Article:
More sustainable way to brew beer: Non-stop fermentation saves resources
Is it possible to increase the energy efficiency of brewing? Researchers from the Technische Universität München believe they have found a way to do just that. They have developed a fermentation process that takes place in stages over a number of interconnected tanks. The tank system can be operated continuously over a period of several months, which leads to an energy reduction. The new method also promises significant resource efficiency gains.
Fermentation and lagering are the most time-consuming stages in the brewing process. In these production steps the beer develops its characteristic flavors and aromas. "The taste and quality of the beer depend to a large extent on the type of yeast used, and the applied fermentation process," explains Konrad Müller-Auffermann of the Research Center Weihenstephan for Brewing and Food Quality.
Breweries normally use large, cylindroconical, stainless steel tanks (CCTs) for fermentation. These tanks have only one inlet and outlet at their base for filling and discharging the beer and yeast. Once fermentation and lagering have been completed, the breweries release the carbon dioxide that has built up in the tanks and clean them thoroughly – a process that usually takes several hours. Subsequently the tanks can be refilled with the next batch.
Therefore the tanks cannot be used for production during filling, emptying and cleaning. In order to eliminate these downtimes, a TUM scientist has developed a new process that allows continuous fermentations in a number of interconnected tanks. "We simply equip the existing tanks with a central pipe, with open bottom," says Müller-Auffermann. "This enables the combination of tanks in order to create a reaction cascade."
The advantages of continuous operation
With this new process, yeast and other sedimented substances can be fractionized and re-used if required. Müller-Auffermann explains: "By installing a downward-facing pipe, we created two reaction zones in each tank. Now, unlike the conventional system, the brewers can fill and empty the tanks continuously from the top part of the tanks. The bottom connection of the tank can hence be used to discharge yeast cells and other particles."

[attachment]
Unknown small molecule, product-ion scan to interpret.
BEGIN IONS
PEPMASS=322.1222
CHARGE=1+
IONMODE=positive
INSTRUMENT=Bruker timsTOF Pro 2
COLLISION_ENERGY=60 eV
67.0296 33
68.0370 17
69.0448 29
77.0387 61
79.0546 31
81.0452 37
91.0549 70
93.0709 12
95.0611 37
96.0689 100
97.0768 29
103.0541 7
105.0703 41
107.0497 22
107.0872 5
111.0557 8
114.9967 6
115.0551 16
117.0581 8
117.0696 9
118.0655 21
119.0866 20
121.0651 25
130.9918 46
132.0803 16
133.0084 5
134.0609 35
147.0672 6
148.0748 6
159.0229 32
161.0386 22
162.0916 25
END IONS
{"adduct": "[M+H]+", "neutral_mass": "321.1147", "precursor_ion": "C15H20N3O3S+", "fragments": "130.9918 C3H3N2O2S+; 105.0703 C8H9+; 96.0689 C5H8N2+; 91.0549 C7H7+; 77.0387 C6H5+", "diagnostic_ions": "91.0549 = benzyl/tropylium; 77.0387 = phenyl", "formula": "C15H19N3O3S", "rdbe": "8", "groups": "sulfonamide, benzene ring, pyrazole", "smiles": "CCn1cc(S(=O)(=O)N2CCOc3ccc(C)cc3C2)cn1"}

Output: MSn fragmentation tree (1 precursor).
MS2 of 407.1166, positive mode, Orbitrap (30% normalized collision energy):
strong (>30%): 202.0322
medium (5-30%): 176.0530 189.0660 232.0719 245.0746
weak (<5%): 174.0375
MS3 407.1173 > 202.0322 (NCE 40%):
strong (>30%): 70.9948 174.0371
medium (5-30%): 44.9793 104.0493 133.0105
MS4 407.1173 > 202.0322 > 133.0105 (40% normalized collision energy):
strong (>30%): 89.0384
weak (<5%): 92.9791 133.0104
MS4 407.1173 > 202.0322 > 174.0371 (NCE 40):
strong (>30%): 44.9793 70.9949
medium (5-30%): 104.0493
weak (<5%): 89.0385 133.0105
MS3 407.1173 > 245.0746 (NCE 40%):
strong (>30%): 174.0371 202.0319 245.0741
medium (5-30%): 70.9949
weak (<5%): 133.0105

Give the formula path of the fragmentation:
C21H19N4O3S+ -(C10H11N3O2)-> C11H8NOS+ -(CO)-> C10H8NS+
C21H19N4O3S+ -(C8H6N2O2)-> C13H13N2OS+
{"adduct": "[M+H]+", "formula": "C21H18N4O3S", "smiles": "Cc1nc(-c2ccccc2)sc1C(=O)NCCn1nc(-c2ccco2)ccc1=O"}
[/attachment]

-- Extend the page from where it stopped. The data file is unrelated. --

Continuous operation makes the fermentation plant more efficient. "This new method reduces the incidence of energy peaks, so that breweries will be able to save on electricity. In addition, less beer will be lost – and breweries can save water and cleaning detergents," says Müller-Auffermann.
The process and system, for which TUM has submitted a patent application, is running successfully on a small scale at the Research Center Weihenstephan. Hence, the brewing industry is already considering the application of this efficient and environmentally friendly concept for industrial-scale operations in the near future.
Old dream – New solution
Brewers have been juggling with the dream of turning the classical batch fermentation into a continuous process for over 100 years. In all this time, however, no one has managed to develop a widely applied industrial concept. Dr. Friedrich Jacob, Director of the Research Center Weihenstephan for Brewing and Food Quality, explains why: "Beer is a highly complex product with hundreds of different components. Even very minor changes in technology can result in too much or too little of a particular substance forming – which may potentially impair the flavor of the beer."
"When developing this new process and technology, the simplicity was always in the main focus," adds Müller-Auffermann. "Since the yeast plays a decisive role in the quality of the beer, we handle this sensitive organism nearly identically, compared to the traditional process. That is the key to a consistently good product."